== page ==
Will a new year bring WAF markets old concerns?
Our west African crude market reporter Nicola de Sanctis talks the three biggest things the WAF markets are looking out for.
Jessica: Hello, and welcome to The Crude Report, a podcast series from Argus on global crude oil markets. This is Jessica Tran for Argus Media.
Sure, we could reflect on 2020. But I would venture to say that many have been looking toward 2021 for some time now. In this episode, we'll be doing the same, but for west African crude markets. How will 2021 look for this region as Covid-19 vaccinations are distributed throughout the world, handling the fresh OPEC plus quota agreement, and managing the recent rise in piracy activity, particularly in the Gulf of Guinea?
Joining me to discuss this today is our west African crude market reporter, Nicola De Sanctis. I know everyone is looking to settle down for the year, so I really appreciate your joining me today, Nicola.
Nicola: Hey, Jessica. Thanks for having me back in the podcast.
Jessica: This has obviously been a very challenging year, which is ending with the highly awaited rollout of Covid-19 vaccines around the world. Could you tell us what impact the new vaccine might have on the west African crude market?
Nicola: Sure. So, at the moment, my expectations are that vaccine will be key in reviving the demand from Europe, because buying interest from Asia-Pacific has already recovered - that happened a few months ago, I would say starting from summer. China and India are now taking about 1.2mn b/d and about 500,000 b/d, respectively, so demand from Asia is there. And also because the resumption of economic activities in India has pushed the main refiner, IOC, towards a buying spree in early October. And this buying spree is yet to abate, to be honest. So, we're still seeing IOC taking a lot of Nigerian crude.
So, as we see, Nigerian grades accounted for 86pc of the exports to India from west Africa, which is a massive percentage - up from 50pc in October and in September. The vaccines, the only thing that they can do, I believe, is just going to boost demand in Europe. So, we don't expect exports to Europe to reach the 1mn b/d recorded over the summer. Over the past two months, in October and November, there were about, like, 850,000 b/d. And we expect that the figure will be significantly lower this month or the first quarter of the year.
As you know, west African crude cargos usually trade between one and two months in advance, and we're not seeing any spike in demand from Europe for January and potentially February cargos yet. What I expect is that should the rollout of vaccine help resume economic activities in the region, refinery margins and demand in Europe will likely improve in the second quarter of 2021 or towards the end of the second quarter of 2021, I would say.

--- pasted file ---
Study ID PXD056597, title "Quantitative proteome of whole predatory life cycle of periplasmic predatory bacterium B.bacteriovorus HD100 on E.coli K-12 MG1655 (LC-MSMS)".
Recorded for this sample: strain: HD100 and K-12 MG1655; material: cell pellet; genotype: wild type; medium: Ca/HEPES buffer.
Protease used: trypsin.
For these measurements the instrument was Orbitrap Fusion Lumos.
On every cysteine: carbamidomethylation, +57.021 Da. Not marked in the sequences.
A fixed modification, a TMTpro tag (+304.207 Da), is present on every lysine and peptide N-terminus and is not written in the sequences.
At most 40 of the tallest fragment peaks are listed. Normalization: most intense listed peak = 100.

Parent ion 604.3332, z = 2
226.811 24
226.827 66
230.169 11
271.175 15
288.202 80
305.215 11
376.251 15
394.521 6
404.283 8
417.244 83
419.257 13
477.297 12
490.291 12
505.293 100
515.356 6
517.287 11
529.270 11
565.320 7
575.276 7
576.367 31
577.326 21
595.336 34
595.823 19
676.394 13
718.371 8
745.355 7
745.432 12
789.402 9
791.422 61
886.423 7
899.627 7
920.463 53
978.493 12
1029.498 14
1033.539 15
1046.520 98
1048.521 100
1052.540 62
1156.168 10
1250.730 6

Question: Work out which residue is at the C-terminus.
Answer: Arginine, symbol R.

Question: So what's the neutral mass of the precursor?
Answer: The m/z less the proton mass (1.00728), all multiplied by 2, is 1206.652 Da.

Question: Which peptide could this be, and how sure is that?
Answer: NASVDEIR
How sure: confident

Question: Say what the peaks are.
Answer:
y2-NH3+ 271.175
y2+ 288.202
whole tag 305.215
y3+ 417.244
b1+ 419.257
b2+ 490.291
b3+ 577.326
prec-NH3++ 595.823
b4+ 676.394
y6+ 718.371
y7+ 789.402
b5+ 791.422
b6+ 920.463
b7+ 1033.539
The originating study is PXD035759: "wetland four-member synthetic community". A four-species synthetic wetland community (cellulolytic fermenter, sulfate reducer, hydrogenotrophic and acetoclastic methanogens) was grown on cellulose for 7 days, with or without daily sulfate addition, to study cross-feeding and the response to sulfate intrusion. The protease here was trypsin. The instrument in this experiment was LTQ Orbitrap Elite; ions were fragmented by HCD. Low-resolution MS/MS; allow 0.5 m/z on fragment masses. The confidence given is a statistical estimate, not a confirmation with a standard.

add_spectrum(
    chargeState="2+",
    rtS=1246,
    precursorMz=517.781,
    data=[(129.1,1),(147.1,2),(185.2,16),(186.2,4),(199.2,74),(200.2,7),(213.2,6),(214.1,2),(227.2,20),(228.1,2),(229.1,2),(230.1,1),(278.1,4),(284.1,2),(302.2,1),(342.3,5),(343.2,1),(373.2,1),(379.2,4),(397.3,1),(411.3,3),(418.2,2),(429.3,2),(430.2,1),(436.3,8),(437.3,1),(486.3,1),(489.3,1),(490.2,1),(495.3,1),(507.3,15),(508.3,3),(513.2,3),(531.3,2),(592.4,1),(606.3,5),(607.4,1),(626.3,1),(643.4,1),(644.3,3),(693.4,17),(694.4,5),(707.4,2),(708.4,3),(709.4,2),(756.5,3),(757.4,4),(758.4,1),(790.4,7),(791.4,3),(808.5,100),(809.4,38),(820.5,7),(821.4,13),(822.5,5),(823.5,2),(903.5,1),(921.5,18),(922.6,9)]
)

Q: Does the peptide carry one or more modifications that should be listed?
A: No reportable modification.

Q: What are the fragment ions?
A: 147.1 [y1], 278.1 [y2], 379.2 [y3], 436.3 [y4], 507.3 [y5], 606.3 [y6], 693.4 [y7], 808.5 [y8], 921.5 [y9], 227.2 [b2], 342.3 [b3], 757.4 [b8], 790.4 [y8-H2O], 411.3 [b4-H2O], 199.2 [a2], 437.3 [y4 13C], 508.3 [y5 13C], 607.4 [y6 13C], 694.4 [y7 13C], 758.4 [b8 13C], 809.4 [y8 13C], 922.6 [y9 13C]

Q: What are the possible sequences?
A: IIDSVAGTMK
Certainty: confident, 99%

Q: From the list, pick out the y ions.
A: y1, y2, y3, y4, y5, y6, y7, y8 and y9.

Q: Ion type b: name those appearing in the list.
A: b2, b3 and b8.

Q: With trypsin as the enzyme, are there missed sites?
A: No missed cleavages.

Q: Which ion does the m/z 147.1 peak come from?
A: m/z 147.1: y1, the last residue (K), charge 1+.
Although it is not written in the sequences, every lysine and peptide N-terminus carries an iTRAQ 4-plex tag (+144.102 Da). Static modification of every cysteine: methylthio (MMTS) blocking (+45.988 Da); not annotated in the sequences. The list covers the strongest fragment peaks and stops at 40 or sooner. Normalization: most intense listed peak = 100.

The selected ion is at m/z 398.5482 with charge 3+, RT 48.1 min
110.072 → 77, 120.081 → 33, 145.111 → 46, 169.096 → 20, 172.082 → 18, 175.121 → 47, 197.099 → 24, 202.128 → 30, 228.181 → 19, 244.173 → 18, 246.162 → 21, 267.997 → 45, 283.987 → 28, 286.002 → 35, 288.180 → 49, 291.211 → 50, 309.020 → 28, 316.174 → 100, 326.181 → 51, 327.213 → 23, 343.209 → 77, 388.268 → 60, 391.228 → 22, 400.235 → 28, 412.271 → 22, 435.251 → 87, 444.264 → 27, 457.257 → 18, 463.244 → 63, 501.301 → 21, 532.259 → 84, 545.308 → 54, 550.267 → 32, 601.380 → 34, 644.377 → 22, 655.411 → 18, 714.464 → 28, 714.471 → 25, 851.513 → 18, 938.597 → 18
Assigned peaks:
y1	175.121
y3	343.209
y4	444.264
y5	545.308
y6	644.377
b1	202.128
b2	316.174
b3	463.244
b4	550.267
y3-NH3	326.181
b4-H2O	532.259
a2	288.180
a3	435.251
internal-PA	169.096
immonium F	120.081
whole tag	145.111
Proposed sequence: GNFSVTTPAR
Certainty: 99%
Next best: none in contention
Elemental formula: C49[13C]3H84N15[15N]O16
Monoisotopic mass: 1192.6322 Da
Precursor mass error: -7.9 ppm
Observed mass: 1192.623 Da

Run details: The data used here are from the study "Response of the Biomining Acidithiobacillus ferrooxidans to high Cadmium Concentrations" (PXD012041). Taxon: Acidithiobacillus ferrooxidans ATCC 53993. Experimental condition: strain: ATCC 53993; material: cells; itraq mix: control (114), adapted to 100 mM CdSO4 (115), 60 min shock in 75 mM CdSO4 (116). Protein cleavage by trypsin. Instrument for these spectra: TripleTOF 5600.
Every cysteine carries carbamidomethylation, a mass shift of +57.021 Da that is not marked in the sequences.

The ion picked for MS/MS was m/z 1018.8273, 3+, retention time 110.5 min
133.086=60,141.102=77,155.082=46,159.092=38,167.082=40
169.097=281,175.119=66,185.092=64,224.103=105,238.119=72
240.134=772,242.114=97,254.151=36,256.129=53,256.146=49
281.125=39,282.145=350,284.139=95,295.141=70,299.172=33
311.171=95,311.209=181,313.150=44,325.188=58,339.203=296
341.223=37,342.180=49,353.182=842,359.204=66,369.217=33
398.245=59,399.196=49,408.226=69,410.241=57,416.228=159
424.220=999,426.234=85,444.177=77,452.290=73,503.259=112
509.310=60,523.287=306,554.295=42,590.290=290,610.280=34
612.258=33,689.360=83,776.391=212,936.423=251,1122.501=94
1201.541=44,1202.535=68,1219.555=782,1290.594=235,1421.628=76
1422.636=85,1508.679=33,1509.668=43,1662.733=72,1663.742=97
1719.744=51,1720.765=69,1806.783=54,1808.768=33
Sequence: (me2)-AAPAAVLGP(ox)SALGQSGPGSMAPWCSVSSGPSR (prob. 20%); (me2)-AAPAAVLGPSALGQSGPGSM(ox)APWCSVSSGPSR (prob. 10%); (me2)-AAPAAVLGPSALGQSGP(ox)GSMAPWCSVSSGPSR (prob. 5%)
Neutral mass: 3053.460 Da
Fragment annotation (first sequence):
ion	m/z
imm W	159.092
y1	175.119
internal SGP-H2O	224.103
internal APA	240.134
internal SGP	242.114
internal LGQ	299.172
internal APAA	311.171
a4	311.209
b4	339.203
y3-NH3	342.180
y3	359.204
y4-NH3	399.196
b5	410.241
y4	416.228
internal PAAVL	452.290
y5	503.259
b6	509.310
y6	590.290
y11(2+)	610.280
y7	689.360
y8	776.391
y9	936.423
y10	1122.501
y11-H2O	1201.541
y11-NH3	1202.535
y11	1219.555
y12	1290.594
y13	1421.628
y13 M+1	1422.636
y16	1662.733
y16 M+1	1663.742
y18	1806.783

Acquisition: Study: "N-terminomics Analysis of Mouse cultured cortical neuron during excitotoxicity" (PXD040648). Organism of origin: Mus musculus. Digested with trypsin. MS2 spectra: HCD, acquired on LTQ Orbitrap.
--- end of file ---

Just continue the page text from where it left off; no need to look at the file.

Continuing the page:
In such an outlook, we certainly favor Nigerian grades because European refiners usually scoop up around half of Nigerian monthly crude output with the other half split between India, South Africa, Indonesia, and the Americas. So they're the main buyer of Nigerian crude. And the end of the second quarter usually coincides with the start of the driving season in Europe. And we might see margins for gasoline, diesel, and jet fuel perhaps rebound towards the end of the second quarter. So let's see, because usually Nigerian medium and light sweet grades are highly sought after feedstock for those oil products. So if the buyer chains actually will boost demand, then we'll definitely see, like, a resumption of exports to Europe that could be in the range of around like one million barrels a day or even higher towards the end of the second quarter 2021.
Jessica: And next month, it looks like the Opec+ group will also raise its collective production quota by about 500,000 b/d. How will that affect the west African producers?
Nicola: Oh, it will have, like, huge impacts, I believe. So every west African producer, we're talking about like probably six or seven countries, they rely heavily on oil export revenues. So the decision was obviously well received. I think mostly in Abuja, Nigeria, because Nigeria is among one of the few countries in the region that could easily pump out higher volumes of crude whereas there are some countries such as Angola where production is declining. So for them, it might not make a huge difference, but Nigeria we're probably going to see some enthusiasm throughout the market because they're gonna have...the new quota is about, like, 1.51mn b/d, which is not much higher than the 1.49 they had between July and December.
But in perspective, the increase might sound a bit more significant because it's 7pc higher than what they had for May and June. Because when they first decided to have production cuts, Nigeria was 1.41. Now it's going to be like 100,000 bls higher than that, 100,000 b/d, obviously, higher than that. So that could have, like, huge impact on the oil revenues for the countries, of course.